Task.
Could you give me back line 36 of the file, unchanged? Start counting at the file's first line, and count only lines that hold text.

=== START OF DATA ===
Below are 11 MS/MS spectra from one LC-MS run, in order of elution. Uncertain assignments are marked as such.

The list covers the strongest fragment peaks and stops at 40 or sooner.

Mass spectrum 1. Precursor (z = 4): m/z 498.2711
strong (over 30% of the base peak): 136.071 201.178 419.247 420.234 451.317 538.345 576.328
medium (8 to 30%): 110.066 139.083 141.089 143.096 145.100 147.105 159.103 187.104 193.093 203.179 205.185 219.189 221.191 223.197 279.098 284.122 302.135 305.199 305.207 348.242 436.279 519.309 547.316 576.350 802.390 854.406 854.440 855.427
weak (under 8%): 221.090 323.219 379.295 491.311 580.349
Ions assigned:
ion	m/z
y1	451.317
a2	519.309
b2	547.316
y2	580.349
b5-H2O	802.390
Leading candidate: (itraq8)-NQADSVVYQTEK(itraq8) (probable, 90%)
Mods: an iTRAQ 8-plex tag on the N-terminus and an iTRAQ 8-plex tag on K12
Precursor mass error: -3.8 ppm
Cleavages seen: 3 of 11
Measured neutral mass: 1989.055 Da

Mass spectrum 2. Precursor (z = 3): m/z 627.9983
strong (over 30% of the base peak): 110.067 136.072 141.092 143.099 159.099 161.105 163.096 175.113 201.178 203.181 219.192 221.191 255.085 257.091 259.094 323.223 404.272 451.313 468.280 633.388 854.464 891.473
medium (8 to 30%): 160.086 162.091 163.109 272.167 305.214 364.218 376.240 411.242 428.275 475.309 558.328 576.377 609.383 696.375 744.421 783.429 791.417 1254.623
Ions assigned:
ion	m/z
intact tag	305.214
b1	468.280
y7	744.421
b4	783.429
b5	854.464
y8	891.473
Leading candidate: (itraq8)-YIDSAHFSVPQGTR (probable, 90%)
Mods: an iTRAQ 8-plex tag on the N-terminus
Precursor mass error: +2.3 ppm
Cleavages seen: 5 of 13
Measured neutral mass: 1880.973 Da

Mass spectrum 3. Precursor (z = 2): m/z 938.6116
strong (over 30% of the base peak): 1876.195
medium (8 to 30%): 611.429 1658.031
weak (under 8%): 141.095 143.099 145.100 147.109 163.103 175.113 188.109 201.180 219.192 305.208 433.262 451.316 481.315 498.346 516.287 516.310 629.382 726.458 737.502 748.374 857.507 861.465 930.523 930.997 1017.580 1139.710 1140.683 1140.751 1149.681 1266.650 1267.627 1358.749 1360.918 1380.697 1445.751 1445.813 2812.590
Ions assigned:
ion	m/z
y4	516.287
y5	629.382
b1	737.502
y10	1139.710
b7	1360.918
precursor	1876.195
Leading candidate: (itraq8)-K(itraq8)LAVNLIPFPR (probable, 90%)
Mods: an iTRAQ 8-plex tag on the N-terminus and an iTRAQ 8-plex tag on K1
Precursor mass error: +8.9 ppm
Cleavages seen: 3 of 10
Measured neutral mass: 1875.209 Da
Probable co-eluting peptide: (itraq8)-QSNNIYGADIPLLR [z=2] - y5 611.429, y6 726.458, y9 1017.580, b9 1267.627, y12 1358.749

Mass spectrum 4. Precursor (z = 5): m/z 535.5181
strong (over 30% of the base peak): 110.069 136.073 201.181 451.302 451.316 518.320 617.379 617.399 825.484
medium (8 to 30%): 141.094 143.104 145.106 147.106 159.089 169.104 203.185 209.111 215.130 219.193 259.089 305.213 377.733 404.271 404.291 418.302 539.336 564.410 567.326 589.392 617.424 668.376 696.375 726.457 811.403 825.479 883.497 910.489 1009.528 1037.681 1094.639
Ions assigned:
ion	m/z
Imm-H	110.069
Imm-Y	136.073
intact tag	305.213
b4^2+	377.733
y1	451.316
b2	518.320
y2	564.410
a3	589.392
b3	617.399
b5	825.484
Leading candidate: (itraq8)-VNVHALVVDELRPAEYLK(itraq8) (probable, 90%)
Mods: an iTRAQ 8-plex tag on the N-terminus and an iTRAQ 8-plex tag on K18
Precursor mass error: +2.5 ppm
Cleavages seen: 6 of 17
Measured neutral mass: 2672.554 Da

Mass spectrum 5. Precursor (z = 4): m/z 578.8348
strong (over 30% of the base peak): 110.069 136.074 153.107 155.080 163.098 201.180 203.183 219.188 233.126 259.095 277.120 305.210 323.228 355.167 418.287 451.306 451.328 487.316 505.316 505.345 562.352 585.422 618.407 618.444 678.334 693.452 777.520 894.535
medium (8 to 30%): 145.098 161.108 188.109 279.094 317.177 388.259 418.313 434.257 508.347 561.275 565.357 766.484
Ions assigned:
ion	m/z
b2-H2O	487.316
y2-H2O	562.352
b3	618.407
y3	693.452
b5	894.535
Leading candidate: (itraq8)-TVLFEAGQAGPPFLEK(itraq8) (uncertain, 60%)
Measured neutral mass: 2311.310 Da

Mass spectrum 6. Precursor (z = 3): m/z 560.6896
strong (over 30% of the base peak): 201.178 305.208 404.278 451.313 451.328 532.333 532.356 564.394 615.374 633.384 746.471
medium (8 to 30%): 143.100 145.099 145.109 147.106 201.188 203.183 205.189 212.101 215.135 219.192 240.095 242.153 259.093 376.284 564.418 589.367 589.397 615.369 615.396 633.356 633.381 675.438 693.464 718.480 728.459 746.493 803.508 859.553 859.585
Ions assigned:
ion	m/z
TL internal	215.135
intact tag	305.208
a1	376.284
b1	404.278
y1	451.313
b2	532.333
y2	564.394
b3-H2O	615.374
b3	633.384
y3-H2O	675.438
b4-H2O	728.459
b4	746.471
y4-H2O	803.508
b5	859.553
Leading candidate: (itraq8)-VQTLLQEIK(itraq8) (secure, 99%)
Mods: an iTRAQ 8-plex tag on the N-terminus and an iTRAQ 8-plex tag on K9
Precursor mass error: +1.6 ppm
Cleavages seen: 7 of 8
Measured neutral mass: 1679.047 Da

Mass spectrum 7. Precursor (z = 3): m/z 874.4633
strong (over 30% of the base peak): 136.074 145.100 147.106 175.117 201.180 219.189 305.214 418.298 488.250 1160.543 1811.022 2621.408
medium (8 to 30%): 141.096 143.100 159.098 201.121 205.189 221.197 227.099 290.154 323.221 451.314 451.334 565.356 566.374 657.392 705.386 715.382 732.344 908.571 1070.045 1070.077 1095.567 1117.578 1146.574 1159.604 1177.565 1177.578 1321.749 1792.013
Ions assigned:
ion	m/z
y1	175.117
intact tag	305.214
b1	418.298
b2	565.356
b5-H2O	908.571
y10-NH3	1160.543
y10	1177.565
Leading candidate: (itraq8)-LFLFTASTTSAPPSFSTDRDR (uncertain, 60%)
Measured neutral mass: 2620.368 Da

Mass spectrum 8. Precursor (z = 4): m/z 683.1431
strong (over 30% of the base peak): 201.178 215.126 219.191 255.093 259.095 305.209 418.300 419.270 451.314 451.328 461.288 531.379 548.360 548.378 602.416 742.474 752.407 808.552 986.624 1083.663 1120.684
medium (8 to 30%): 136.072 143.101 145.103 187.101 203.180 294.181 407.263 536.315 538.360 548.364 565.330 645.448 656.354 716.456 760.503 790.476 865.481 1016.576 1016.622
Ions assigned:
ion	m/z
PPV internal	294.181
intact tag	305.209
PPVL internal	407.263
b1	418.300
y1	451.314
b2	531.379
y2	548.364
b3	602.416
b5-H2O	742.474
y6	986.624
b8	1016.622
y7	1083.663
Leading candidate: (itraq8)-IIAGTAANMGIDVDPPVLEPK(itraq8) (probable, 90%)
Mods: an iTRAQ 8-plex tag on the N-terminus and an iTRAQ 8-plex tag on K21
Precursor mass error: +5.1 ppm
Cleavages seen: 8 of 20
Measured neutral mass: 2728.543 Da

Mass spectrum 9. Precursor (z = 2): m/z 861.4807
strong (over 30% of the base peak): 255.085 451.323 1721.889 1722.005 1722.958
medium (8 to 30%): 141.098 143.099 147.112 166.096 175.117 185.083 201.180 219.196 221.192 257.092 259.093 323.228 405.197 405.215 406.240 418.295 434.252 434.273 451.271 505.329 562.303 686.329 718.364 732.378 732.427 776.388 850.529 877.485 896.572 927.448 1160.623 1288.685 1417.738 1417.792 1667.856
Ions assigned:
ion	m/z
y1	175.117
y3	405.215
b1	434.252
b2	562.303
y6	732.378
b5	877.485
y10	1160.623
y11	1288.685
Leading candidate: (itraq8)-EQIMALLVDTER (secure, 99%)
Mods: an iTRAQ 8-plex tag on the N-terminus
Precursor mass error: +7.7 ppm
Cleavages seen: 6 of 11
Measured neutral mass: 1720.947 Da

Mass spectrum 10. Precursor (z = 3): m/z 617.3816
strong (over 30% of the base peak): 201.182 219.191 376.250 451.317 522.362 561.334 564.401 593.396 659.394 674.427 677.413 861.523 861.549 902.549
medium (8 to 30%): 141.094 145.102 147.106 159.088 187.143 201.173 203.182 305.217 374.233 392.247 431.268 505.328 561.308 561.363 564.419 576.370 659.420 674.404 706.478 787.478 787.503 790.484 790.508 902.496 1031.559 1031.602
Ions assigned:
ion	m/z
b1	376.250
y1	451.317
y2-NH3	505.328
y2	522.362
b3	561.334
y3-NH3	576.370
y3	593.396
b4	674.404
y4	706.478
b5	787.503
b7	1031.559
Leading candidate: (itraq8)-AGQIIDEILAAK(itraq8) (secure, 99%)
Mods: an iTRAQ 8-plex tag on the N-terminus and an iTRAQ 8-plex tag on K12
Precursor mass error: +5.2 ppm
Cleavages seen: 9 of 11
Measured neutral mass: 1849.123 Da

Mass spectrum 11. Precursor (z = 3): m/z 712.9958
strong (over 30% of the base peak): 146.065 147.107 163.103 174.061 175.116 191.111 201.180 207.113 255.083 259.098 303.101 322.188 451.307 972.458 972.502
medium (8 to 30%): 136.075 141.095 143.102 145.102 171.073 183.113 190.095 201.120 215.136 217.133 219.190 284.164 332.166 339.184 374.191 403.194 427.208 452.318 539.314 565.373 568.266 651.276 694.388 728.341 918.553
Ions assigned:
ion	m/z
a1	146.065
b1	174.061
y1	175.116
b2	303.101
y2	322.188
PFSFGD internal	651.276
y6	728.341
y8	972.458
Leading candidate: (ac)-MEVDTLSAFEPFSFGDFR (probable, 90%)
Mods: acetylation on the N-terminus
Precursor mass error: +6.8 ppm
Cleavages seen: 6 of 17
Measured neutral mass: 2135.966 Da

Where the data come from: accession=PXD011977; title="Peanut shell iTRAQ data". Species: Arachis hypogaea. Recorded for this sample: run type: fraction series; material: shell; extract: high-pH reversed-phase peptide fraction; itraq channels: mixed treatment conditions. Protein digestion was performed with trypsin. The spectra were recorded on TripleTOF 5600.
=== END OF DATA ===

strong (over 30% of the base peak): 1876.195